5/14. The U.S. Court of Appeals (FedCir) issued its opinion in Biotec Biologisch Naturverpackungen v. Biocorp and Novamont, a patent infringement case. Biotec filed a complaint in U.S. District Court (CDCal) against Biocorp and Novamont alleging infringement of its U.S. Patents Nos. 5,362,777 and 5,280,055, which pertain to biodegradable starch based products. The District Court ruled on summary judgment that the patents are valid and enforcable. The jury returned a verdict finding the defendants liable for infringement or inducement of infringement, but not willful infringement. Following final judgment, the defendants appealed, and plaintiff cross appealed the finding of no willful infringement. The Appeals Court affirmed.
Copyright Term Extension
5/14. The Copyright Office (CO) published final rule changes in the Federal Register regarding extended renewal terms. The CO is making technical amendments in the regulation regarding copyright renewal to reflect the modification in duration of the extended renewal term from 47 years to 67 years as a result of the Sonny Bono Copyright Term Extension Act. See, Federal Register, May 14, 2001, Vol. 66, No. 93, at Pages 24267 - 24268. See also, PDF copy in CO web site.
Online Undercover Investigations and Impossibility
5/14. The U.S. Court of Appeals (5thCir) issued its opinion in USA v. Farner, a case rejecting the defenses of factual and legal impossibility in a case involving use of the Internet to attempt to entice a minor to engage in illegal sexual activity. Defendant Farner used e-mail and instant messaging to solicit sez from an undercover FBI agent who represented to him that she was 14 years old. Farner believed the FBI agent to be 14 years old, and arranged a meeting with her, where he was arrested. He was charged with violation of 18 U.S.C. § 2422(b). He stipulated to evidence, and waived jury trial. The District Court found him guilty. He moved for judgment of acquittal, based on the defense of impossibility. The District Court ruled factual impossibility is not a defense if the crime could have been committed had the attendant circumstances been as the defendant believed them to be; and, the defendant thought the FBI agent was 14. The Appeals Court affirmed. It questioned whether factual and legal impossibility are distinguishable, as well as the continuing viability of the defense. However, the Appeals Court ruled that to overcome a defense of impossibility there must be proof of two elements. First, the defendant acted with the kind of culpability otherwise required for the commission of the underlying substantive offense. Second, the defendant had engaged in conduct which constitutes a substantial step toward commission of the crime.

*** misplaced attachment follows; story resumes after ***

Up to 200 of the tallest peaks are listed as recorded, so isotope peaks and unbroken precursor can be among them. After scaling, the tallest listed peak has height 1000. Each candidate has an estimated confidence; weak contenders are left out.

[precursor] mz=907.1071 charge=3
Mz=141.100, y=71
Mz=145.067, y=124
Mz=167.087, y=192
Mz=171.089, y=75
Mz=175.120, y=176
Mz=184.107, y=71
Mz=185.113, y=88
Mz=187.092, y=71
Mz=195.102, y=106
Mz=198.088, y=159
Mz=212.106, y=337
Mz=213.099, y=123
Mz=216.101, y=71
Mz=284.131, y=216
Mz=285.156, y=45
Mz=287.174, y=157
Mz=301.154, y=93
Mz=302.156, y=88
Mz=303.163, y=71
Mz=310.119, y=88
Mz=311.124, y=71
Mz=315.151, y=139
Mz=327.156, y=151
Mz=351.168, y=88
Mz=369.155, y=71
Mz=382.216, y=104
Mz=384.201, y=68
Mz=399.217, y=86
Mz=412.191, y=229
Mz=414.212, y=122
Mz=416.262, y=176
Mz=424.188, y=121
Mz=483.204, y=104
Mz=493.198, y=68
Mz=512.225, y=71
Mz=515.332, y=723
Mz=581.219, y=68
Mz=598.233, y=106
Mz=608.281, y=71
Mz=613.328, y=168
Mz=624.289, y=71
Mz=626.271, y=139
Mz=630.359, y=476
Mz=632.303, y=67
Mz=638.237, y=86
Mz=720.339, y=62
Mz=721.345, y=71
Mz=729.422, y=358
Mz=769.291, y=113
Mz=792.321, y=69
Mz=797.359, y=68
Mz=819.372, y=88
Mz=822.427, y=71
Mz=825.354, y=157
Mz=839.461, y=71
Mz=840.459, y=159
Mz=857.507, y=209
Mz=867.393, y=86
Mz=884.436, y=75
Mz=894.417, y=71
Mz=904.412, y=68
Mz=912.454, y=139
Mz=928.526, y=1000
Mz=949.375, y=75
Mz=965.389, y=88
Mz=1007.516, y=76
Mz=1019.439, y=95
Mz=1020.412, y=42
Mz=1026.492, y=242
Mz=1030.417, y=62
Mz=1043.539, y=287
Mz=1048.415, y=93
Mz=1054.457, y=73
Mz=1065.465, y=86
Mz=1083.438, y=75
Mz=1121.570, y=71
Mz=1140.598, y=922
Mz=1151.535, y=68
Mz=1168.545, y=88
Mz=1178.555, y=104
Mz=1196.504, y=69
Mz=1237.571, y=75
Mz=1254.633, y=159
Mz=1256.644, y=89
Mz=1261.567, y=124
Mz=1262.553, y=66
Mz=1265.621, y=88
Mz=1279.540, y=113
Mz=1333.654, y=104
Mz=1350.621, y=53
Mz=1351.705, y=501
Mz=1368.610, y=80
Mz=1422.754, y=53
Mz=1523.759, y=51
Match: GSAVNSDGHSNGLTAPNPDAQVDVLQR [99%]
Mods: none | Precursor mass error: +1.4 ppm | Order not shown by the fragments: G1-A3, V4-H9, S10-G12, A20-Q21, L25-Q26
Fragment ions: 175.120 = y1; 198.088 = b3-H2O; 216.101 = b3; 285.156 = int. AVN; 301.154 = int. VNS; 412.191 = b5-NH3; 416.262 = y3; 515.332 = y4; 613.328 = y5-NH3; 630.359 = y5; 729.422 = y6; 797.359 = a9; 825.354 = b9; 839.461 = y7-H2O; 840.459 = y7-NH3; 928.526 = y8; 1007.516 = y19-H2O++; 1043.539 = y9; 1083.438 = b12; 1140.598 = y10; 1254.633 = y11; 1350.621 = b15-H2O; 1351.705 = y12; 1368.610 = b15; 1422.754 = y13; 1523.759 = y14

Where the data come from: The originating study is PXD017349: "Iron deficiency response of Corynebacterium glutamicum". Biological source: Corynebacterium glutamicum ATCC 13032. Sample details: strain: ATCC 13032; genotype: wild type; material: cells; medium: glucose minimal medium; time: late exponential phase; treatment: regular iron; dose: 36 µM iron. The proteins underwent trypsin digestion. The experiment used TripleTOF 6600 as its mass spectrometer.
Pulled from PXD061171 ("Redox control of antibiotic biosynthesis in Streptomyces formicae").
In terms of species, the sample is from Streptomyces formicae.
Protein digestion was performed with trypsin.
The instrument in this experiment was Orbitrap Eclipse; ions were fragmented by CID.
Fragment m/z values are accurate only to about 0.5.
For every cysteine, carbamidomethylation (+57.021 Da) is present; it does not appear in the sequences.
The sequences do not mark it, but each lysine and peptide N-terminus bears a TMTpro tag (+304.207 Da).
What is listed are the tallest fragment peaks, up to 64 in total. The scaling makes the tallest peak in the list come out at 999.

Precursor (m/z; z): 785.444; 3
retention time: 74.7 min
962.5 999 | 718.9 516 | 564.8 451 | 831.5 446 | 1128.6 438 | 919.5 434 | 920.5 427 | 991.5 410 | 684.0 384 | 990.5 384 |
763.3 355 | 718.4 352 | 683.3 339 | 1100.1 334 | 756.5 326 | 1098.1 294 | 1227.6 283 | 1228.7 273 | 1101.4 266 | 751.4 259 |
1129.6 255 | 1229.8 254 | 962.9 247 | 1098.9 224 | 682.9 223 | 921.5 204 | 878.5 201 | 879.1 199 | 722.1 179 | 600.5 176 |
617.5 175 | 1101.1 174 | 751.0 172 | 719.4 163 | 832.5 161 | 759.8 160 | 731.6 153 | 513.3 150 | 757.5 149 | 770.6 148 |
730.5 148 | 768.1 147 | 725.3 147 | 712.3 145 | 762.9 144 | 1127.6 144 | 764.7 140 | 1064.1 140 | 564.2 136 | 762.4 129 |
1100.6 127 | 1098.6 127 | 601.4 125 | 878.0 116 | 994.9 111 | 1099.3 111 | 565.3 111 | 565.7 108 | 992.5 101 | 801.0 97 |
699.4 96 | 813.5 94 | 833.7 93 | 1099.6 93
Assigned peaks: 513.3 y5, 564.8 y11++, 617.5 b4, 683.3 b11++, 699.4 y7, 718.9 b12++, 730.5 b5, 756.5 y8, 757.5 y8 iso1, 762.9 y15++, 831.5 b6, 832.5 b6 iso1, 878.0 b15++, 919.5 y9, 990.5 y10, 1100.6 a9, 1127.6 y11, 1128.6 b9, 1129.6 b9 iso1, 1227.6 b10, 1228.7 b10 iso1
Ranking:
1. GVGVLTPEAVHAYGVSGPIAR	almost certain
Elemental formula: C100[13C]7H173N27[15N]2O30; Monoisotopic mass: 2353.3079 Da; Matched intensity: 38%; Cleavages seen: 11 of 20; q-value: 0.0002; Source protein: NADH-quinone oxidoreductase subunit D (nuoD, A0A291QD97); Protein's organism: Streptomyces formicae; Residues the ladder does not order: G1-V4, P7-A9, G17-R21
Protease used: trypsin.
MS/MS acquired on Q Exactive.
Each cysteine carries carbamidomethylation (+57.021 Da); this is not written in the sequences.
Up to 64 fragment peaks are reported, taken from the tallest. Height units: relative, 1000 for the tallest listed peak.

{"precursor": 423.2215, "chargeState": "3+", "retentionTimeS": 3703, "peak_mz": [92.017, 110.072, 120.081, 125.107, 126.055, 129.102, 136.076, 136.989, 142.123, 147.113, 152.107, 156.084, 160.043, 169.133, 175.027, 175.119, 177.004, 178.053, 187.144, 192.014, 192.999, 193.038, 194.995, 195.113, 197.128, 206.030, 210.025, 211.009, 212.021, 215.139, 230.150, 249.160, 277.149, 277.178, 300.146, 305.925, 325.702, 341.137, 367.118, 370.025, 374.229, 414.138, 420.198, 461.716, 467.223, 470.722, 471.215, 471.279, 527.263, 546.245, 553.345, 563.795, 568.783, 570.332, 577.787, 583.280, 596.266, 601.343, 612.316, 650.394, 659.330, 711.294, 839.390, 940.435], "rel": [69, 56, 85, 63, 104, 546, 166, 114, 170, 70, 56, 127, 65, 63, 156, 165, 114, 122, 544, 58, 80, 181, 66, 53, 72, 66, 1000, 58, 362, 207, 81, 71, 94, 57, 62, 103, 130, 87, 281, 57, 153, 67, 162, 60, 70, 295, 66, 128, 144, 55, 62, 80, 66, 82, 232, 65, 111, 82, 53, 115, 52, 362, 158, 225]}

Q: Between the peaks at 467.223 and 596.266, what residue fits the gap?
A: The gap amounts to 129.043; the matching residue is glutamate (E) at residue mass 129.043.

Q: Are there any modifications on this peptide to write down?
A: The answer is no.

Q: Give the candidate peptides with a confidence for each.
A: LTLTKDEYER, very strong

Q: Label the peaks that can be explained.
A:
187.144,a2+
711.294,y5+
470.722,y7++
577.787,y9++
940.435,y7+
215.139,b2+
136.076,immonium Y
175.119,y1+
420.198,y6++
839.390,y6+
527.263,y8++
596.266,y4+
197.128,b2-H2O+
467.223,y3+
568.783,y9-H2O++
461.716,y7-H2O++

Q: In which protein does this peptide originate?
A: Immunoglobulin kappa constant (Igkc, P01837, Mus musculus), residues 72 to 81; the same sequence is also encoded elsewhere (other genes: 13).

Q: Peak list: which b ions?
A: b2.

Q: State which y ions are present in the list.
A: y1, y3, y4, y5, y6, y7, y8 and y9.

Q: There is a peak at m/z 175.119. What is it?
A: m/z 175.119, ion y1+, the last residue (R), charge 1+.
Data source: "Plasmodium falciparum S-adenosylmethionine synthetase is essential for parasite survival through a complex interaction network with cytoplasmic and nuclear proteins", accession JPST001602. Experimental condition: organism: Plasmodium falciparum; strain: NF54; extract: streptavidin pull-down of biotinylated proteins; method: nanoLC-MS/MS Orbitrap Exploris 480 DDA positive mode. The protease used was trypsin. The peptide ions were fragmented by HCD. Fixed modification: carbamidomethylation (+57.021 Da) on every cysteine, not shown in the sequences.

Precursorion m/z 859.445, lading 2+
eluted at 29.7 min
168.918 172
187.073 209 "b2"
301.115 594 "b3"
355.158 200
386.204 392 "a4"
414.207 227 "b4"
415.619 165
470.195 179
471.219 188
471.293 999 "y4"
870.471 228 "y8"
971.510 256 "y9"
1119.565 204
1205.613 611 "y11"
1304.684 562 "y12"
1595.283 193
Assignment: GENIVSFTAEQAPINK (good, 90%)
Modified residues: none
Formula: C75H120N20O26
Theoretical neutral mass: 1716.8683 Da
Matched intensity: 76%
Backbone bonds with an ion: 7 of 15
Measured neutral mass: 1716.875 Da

A ruling for the defendant in this case would have undermined the FBI's Innocent Images program, as well as other online undercover investigations. David Knowlton, Principal Deputy Assistant Director of the FBI's Criminal Investigative Division testified to the House Judiciary Committee's Crime Subcommittee on July 13, 2000. He stated: "In 1995, the FBI began an undercover investigation, code named 'Innocent Images,' focusing on persons who, through the use of on-line computers, indicate a willingness to travel for the purposes of engaging in sexual activity with a child and those persons who use the Internet or other on-line services to disseminate original images of child pornography ... Since 1995, the FBI has investigated more than 790 cases involving persons traveling interstate to meet minors for the purposes of engaging in illicit sexual relationships and more than 1850 cases involving persons trading child pornography." See, prepared testimony.
Trade, New WTO Round, and Fast Track
5/14. Sen. Chuck Hagel (R-NE) gave an speech in the Senate on trade in which he advocated free trade, granting the President fast track trade negotiating authority, and launching a new round of WTO negotiations. He also linked advancement of free trade to human rights and stability. He stated: "Stability, security, economics, markets, communications, trade, and investments are all interconnected. ... Trade binds nations together in strategic and political alliances. Throughout history trade and commerce have been key instruments that have helped break down totalitarian governments and dictatorships, and opened the doors to democracy and higher standards of living ... Trade and international investment have helped pave the way for peace in many areas of the world. Trade and democracy are interconnected. Trade and investment lead to political and economic stability."
5/14. Commerce Secretary Donald Evans gave a speech in Washington DC in which he advocated free trade, and fast track trade promotion authority for the President.
Juster Sworn in at BXA
5/14. Kenneth Juster was sworn in as the Under Secretary of Commerce for Export Administration. Juster was previously a partner in the Washington DC office of the law firm of Arnold & Porter, where he handled international trade and transactions, and international arbitration and litigation. He worked for Lawrence Eagleburger at the State Department during the administration of the elder Bush.
New Bills
5/14. Rep. Bill Barrett (D-WI) introduced HR 1825, the Consumer Debit Card Protection Act, a bill to amend the Electronic Fund Transfer Act to safeguard consumers in connection with the utilization of certain debit cards. The bill was referred to the Financial Services Committee.
More News
5/14. The USPTO published in its web site its FY 2000 USPTO Annual Report.
5/14. The Supreme Court of the U.S. denied certiorari in Metro Communications Co. v. Ameritech Corp., No. 00-1432. See, Order List [PDF] for May 14, 2001, at page 4.
5/14. Negotiations continued on Monday between the U.S. Commerce Department, VeriSign, and the ICANN over renewal of VeriSign's contract to manage the .com and .net domains.